Solomon player Wayne Rodoni, frequent partner of Mik Mehas for many years, and in full command of his own considerable reputation as "nice guy" as well as a top-ranked player, shakes his head over the Mehas brouhaha. "I don't doubt that Mik has done and said some things it would have been better for him not to have done or said. But most of the stories have been greatly exaggerated. The man is not a saint. But who is?"
Rodoni sheds light on perhaps the clearest lesson to emerge from the investigation of Mehas by the Grievance Committee. If not for this investigation, the ad hoc embellishments of unknown persons to the story of the now-famous incident at Mission Hills might have stood as fact. According to widely circulated stories, Mehas was smuggled into Mission Hills in the trunk of a car. Untrue. Some accounts described a violent confrontation of Mehas with security officials. Untrue. In fairness, one must wonder how much other Mehas stories are exaggerated or fabricated.
Wayne Rodoni has a national reputation as one of croquet's most unflappable "nice guys," despite his frequent partnership with Mike Mehas (left), who's constantly in trouble with the establishment. Here they accept the doubles trophy at the 1996 San Francisco Open.
THE DARK LEGEND OF MIK MEHAS
In the short history of USCA croquet, several personal legends have emerged, all of them benign - until Mehas. First there was the legend of a country bumpkin in overalls and a pick-up truck rolling into Palm Beach and confounding the socialite glitterati with his expert play; then there was the legend of the tiny wunderkind from the Southernwestern desert who, with his similarly scaled-down mallet, took on the champions and beat them at their own game. (The actual persons who carry the burden of these legends are among the 1997 selectees: Archie Burchfield of Stamping Ground, Kentucky; and Jacques Fournier, of Phoenix, Arizona.)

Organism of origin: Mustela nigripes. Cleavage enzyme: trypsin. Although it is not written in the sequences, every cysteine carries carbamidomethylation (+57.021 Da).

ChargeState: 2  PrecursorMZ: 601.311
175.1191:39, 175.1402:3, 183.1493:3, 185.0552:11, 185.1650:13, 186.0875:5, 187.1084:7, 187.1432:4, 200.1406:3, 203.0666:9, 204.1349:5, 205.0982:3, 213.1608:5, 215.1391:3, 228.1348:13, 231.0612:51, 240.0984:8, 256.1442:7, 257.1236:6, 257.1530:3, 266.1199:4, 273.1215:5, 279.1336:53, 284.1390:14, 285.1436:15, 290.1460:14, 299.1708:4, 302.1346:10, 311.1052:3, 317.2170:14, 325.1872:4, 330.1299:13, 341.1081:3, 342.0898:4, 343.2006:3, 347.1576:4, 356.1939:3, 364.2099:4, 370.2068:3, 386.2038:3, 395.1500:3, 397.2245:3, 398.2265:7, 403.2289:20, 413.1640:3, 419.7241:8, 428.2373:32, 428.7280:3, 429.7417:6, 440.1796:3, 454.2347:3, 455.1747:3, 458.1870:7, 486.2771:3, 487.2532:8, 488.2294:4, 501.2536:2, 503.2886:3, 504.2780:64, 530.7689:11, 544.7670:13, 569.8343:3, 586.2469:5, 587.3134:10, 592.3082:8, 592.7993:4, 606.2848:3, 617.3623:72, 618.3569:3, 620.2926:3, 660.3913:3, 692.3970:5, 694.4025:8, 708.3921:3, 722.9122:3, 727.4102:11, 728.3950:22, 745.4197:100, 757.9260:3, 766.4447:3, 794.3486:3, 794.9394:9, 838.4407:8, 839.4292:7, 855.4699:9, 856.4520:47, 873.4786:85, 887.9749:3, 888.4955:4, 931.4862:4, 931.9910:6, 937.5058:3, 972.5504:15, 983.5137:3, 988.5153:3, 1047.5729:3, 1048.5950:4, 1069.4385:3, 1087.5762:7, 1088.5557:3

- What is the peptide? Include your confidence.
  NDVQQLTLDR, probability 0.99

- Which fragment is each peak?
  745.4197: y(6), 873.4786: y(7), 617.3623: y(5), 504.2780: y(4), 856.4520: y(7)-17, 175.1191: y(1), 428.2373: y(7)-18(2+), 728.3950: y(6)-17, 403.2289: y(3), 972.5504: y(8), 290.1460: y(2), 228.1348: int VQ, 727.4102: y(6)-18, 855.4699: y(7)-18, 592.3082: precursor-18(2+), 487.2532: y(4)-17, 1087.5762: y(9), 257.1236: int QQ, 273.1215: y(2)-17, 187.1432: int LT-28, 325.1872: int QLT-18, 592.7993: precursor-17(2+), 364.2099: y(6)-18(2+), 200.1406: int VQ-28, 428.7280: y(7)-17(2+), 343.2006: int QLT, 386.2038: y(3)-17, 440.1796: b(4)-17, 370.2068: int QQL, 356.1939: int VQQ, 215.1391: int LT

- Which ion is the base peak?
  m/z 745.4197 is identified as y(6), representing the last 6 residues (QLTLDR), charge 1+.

But the legend of Mehas has shaped itself in darker, ominous tones. For some, it is simply about a figure of irrepressible vulgarity. For others, the subject is deliberately evil, forever unrepentent and unredeemable. Many believe that such a presence can poison the image of the croquet establishment as it sees itself and wishes to be seen by the world. Opinions fall out broadly in these two camps:
One side seems convinced that Mik Mehas is a hopeless case, that his association in any way with USCA croquet is bad for the sport. As one respected figure who declines to be identified said, "He is a bad man. He is bad for croquet. Something needs to be done about it." On this side of the issue, facts of particular grievances are beside the point. The ultimate truth of the issue, for these hard-liners, is that the corrupting influence of Mehas should be excised from the body of USCA croquet.
The other side can be repesented by a member of the Management Committee (also asking not to be identified) who sighs wearily and declares with more than a hint of disgust: "This is a waste of time! This is a non-issue! Instead of spending all this energy trying to get rid of one USCA member, we should be working on getting 10,000 more people into the USCA!"
Mik Mehas in form and in action cuts a sporty figure on the court.
Whatever decision is taken by the Management Committee on team selections, one thing is certain: The dark legend of Mik Mehas has already colored the image of America's most elegant sport - a sport that in coming of age learns to accommodate more than one single, iconographic image, style, and personality. If Mehas did not exist, he would have to be invented, and he is being constantly invented and reinvented. The legend of Mik Mehas, as we have seen, may bear little resemblance to the man, and it is beyond his or anyone's control.
Wherever croquet is played in America - in country clubs and resorts, on public lawns in municipal parks, at private residential developments, in the back yards of croquet fanatics, on the estates of the wealthy - players linger at courtside, idly looking out over a manicured lawn where a white-clad figure plays a break, and into the silence broken only by the clack of roqueted balls, someone breathes the name of croquet's dark legend. "Have you heard the latest?" Ears prick up, the air is electric with expectation. "No! What's he done now?"